Most other areas of the inner bailey were built in the 1570s by the Earl of Leicester. Leicester’s gatehouse was a four-storey Tudor-style building, which now has a viewing platform so visitors can enjoy the view from Elizabeth I’s former bedroom.

The inner court as seen from the base court; left to right are the 16th-century Leicester's building; Gaunt's 14th-century Oriel tower and Great Hall; and Clinton's 12th-century great keep. (Photo: PaulJohnson [CC BY-SA 3.0])
The inner court as seen from the base court; left to right are the 16th-century Leicester’s building; Gaunt’s 14th-century Oriel tower and Great Hall; and Clinton’s 12th-century great keep. (Photo: PaulJohnson [CC BY-SA 3.0])
There is an exhibition about the castle’s history in the stables near the Stables Tearoom and there is another exhibition on the top floor of Leicester’s Gatehouse, which tells the story of the relationship between the Earl of Leicester and Elizabeth I.

Much of the rest of the castle grounds are used as gardens and the castle’s Elizabethan gardens is the highlight for many visitors to Kenilworth. These gardens were originally created by the Earl of Leicester for Elizabeth I and have recently been restored by English Heritage to resemble how they would have looked in 1575.

The restored Elizabethan knot gardens, designed to reproduce the appearance of the gardens in 1575.
The restored Elizabethan knot gardens, designed to reproduce the appearance of the gardens in 1575.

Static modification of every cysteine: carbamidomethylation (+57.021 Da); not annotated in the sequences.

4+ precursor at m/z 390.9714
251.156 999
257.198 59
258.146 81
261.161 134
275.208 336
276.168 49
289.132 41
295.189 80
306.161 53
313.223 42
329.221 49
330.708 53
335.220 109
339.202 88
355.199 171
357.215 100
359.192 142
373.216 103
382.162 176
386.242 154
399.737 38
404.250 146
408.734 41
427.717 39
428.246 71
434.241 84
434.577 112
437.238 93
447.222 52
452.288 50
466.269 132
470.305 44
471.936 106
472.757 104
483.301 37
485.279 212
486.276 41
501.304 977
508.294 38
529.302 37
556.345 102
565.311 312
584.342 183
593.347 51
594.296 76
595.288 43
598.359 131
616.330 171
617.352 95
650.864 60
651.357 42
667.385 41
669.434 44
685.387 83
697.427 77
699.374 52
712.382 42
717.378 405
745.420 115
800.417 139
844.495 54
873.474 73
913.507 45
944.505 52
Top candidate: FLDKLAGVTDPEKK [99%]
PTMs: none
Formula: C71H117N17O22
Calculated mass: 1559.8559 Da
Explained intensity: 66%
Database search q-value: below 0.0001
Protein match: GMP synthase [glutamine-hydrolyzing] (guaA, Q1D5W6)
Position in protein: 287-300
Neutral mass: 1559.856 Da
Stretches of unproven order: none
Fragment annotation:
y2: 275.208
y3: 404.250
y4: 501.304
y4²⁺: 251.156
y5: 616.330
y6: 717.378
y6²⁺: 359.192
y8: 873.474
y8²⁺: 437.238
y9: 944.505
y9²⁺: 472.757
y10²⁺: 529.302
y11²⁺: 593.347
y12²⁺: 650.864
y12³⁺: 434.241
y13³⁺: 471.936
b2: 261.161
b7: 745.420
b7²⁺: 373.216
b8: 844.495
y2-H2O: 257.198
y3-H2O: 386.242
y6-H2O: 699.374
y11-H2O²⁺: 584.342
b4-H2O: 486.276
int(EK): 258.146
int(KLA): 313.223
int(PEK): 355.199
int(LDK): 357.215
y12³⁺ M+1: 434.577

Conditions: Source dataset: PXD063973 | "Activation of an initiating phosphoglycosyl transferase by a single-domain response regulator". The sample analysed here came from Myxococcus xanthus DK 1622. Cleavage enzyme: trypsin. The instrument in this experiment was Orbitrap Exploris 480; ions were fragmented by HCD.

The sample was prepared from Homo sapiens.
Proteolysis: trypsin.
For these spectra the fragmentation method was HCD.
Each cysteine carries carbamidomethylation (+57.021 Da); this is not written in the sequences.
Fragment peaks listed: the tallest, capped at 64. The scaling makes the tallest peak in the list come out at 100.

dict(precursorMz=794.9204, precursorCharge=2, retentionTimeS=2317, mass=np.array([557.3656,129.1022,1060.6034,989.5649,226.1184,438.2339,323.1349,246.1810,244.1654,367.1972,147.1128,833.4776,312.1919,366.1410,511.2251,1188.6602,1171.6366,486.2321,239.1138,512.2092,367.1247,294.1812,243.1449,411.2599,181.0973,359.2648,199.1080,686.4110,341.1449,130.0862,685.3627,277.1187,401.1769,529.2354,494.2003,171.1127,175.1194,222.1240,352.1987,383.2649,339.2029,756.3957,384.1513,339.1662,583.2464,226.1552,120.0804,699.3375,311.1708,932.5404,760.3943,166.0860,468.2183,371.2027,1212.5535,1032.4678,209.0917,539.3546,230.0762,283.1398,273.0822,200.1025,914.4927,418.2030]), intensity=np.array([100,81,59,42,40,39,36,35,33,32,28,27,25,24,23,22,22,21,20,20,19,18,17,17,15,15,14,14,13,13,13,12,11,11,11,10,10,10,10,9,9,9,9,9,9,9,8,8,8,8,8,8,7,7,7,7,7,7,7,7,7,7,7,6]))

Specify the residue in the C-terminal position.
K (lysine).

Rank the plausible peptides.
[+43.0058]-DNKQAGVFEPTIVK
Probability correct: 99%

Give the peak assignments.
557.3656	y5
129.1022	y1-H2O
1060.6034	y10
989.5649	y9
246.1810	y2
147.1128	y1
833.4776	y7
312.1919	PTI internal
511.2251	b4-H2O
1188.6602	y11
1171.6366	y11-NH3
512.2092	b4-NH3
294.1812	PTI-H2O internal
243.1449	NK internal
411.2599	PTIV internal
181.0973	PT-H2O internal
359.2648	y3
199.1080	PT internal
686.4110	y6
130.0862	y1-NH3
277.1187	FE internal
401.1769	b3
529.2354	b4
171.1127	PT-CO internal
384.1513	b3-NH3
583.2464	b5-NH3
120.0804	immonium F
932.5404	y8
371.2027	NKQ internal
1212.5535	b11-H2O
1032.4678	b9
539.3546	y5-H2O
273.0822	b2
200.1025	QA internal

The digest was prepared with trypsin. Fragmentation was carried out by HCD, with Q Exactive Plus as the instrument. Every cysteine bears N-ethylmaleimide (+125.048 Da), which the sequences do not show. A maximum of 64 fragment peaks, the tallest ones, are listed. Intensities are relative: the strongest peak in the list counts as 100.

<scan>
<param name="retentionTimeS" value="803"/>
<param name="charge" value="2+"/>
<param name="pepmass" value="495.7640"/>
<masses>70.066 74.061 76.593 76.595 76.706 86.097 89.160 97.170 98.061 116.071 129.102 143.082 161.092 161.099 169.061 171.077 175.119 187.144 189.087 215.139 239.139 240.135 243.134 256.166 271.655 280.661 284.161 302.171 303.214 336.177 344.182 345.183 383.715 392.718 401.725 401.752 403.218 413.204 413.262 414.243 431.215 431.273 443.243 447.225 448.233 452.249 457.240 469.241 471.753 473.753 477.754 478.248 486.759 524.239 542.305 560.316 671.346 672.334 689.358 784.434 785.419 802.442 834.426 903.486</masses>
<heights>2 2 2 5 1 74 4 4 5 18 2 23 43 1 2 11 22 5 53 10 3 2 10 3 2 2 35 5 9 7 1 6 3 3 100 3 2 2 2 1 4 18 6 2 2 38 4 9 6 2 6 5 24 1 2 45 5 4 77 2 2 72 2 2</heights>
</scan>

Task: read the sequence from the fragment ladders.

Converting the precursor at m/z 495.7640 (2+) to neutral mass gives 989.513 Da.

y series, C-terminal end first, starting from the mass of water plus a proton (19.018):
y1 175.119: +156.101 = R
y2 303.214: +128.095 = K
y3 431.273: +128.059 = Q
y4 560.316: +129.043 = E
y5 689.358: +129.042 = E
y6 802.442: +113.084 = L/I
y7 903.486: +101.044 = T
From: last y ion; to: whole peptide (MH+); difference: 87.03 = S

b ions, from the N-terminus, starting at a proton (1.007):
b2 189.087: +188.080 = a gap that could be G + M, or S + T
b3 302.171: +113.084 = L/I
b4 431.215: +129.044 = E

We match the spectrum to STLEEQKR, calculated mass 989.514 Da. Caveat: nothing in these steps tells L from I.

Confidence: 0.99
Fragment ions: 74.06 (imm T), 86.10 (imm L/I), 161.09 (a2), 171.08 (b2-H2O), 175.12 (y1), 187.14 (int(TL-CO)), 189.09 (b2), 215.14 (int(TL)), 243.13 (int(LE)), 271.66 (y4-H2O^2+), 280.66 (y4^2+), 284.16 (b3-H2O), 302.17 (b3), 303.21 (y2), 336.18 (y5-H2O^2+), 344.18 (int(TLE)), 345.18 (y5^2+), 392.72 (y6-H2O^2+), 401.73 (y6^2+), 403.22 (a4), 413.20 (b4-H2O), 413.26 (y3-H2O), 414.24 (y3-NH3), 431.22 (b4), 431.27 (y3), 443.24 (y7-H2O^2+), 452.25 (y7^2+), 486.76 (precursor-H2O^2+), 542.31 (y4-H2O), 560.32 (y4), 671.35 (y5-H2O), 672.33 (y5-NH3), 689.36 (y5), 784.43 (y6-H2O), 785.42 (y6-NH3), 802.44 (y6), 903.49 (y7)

Visiting Kenilworth Castle

Kenilworth Castle is located at the northwestern edge of town and it is around a 10-minute walk from the town centre and a 20-minute walk from the railway station. Limited car parking is available at the site (free for English Heritage members) and there is also a free shuttle bus to the castle, which runs every 10–15 minutes from the clock tower near the Holiday Inn hotel in the town centre.

Considering that the castle is in ruins, Kenilworth Castle is a relatively expensive place to visit, although admission is free of charge if you are an English Heritage member or if you have an English Heritage Overseas Visitors Pass. Admission to Kenilworth Castle is also included in the Shakespeare’s England Explorer Pass.

Due to coronavirus-related restrictions, a one-way system operates at the site and you must pre-book your timeslot online to ensure that the site does not become overcrowded.

An audio guide is available on your own device using the Guide ID Podcatcher app using EHKenilworth as your password. The audio tour is available in English, French and German and there is also a children’s version of the audio tour.

There is a lovely cafe and a gift shop on the grounds although public toilet facilities are rather limited considering how busy Kenilworth Castle can get during summer.

Free entry to Kenilworth Castle with the English Heritage Overseas Visitors Pass

The English Heritage Overseas Visitors Pass gives you free entry to Kenilworth Castle and over 100 other historic buildings and monuments in England.

We may earn a small commission if you purchase an English Heritage Overseas Visitors Pass after clicking this link.

Amenities
  • Parking (paid)
  • Free audio tour
  • Cafe/restaurant
  • Gift shop